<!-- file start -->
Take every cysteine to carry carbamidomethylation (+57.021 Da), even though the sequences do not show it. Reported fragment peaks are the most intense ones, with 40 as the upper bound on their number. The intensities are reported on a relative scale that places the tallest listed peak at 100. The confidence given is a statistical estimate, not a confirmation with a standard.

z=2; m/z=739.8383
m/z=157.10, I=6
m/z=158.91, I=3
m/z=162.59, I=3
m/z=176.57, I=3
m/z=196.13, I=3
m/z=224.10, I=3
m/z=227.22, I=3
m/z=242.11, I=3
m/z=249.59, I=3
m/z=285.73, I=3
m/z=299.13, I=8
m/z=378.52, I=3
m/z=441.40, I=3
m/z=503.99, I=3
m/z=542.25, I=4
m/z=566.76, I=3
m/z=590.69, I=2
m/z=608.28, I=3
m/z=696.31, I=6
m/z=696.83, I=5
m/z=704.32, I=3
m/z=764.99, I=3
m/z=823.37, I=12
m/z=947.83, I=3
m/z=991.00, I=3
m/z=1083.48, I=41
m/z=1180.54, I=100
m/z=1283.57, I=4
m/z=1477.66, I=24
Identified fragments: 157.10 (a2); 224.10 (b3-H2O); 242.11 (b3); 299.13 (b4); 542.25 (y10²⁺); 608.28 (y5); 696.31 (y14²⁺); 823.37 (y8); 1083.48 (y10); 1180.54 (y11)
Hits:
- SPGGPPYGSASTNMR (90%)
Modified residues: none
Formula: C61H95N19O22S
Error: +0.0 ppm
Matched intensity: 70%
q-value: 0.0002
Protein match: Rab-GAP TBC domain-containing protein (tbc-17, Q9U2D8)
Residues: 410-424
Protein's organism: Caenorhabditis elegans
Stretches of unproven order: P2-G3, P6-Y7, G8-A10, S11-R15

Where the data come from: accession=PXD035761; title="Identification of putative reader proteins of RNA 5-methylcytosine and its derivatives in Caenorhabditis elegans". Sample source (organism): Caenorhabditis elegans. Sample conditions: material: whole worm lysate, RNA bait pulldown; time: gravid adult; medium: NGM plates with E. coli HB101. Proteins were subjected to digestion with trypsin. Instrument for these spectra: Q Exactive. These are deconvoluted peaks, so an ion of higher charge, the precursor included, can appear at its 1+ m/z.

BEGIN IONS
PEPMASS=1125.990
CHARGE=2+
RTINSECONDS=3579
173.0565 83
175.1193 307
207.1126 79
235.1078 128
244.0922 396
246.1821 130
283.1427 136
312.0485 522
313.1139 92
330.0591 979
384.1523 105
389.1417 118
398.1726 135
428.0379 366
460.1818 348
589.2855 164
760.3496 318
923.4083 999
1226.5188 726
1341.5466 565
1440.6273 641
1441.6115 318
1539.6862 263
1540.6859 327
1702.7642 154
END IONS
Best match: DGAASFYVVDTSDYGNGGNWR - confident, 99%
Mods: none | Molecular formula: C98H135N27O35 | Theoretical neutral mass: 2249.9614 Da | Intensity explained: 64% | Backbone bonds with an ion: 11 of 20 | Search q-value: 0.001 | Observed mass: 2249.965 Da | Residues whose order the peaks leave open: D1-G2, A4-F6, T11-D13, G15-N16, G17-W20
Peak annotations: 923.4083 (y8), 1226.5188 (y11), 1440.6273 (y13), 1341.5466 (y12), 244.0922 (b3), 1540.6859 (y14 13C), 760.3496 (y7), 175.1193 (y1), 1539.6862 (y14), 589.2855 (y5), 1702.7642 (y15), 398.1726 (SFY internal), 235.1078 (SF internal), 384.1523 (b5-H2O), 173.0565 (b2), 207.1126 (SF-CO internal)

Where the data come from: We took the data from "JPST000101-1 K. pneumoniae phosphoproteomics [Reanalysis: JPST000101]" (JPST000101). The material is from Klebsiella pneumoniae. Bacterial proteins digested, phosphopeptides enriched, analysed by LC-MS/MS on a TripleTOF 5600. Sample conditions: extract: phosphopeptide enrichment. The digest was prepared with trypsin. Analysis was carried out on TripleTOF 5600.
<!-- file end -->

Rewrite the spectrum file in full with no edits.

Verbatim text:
Take every cysteine to carry carbamidomethylation (+57.021 Da), even though the sequences do not show it. Reported fragment peaks are the most intense ones, with 40 as the upper bound on their number. The intensities are reported on a relative scale that places the tallest listed peak at 100. The confidence given is a statistical estimate, not a confirmation with a standard.

z=2; m/z=739.8383
m/z=157.10, I=6
m/z=158.91, I=3
m/z=162.59, I=3
m/z=176.57, I=3
m/z=196.13, I=3
m/z=224.10, I=3
m/z=227.22, I=3
m/z=242.11, I=3
m/z=249.59, I=3
m/z=285.73, I=3
m/z=299.13, I=8
m/z=378.52, I=3
m/z=441.40, I=3
m/z=503.99, I=3
m/z=542.25, I=4
m/z=566.76, I=3
m/z=590.69, I=2
m/z=608.28, I=3
m/z=696.31, I=6
m/z=696.83, I=5
m/z=704.32, I=3
m/z=764.99, I=3
m/z=823.37, I=12
m/z=947.83, I=3
m/z=991.00, I=3
m/z=1083.48, I=41
m/z=1180.54, I=100
m/z=1283.57, I=4
m/z=1477.66, I=24
Identified fragments: 157.10 (a2); 224.10 (b3-H2O); 242.11 (b3); 299.13 (b4); 542.25 (y10²⁺); 608.28 (y5); 696.31 (y14²⁺); 823.37 (y8); 1083.48 (y10); 1180.54 (y11)
Hits:
- SPGGPPYGSASTNMR (90%)
Modified residues: none
Formula: C61H95N19O22S
Error: +0.0 ppm
Matched intensity: 70%
q-value: 0.0002
Protein match: Rab-GAP TBC domain-containing protein (tbc-17, Q9U2D8)
Residues: 410-424
Protein's organism: Caenorhabditis elegans
Stretches of unproven order: P2-G3, P6-Y7, G8-A10, S11-R15

Where the data come from: accession=PXD035761; title="Identification of putative reader proteins of RNA 5-methylcytosine and its derivatives in Caenorhabditis elegans". Sample source (organism): Caenorhabditis elegans. Sample conditions: material: whole worm lysate, RNA bait pulldown; time: gravid adult; medium: NGM plates with E. coli HB101. Proteins were subjected to digestion with trypsin. Instrument for these spectra: Q Exactive. These are deconvoluted peaks, so an ion of higher charge, the precursor included, can appear at its 1+ m/z.

BEGIN IONS
PEPMASS=1125.990
CHARGE=2+
RTINSECONDS=3579
173.0565 83
175.1193 307
207.1126 79
235.1078 128
244.0922 396
246.1821 130
283.1427 136
312.0485 522
313.1139 92
330.0591 979
384.1523 105
389.1417 118
398.1726 135
428.0379 366
460.1818 348
589.2855 164
760.3496 318
923.4083 999
1226.5188 726
1341.5466 565
1440.6273 641
1441.6115 318
1539.6862 263
1540.6859 327
1702.7642 154
END IONS
Best match: DGAASFYVVDTSDYGNGGNWR - confident, 99%
Mods: none | Molecular formula: C98H135N27O35 | Theoretical neutral mass: 2249.9614 Da | Intensity explained: 64% | Backbone bonds with an ion: 11 of 20 | Search q-value: 0.001 | Observed mass: 2249.965 Da | Residues whose order the peaks leave open: D1-G2, A4-F6, T11-D13, G15-N16, G17-W20
Peak annotations: 923.4083 (y8), 1226.5188 (y11), 1440.6273 (y13), 1341.5466 (y12), 244.0922 (b3), 1540.6859 (y14 13C), 760.3496 (y7), 175.1193 (y1), 1539.6862 (y14), 589.2855 (y5), 1702.7642 (y15), 398.1726 (SFY internal), 235.1078 (SF internal), 384.1523 (b5-H2O), 173.0565 (b2), 207.1126 (SF-CO internal)

Where the data come from: We took the data from "JPST000101-1 K. pneumoniae phosphoproteomics [Reanalysis: JPST000101]" (JPST000101). The material is from Klebsiella pneumoniae. Bacterial proteins digested, phosphopeptides enriched, analysed by LC-MS/MS on a TripleTOF 5600. Sample conditions: extract: phosphopeptide enrichment. The digest was prepared with trypsin. Analysis was carried out on TripleTOF 5600.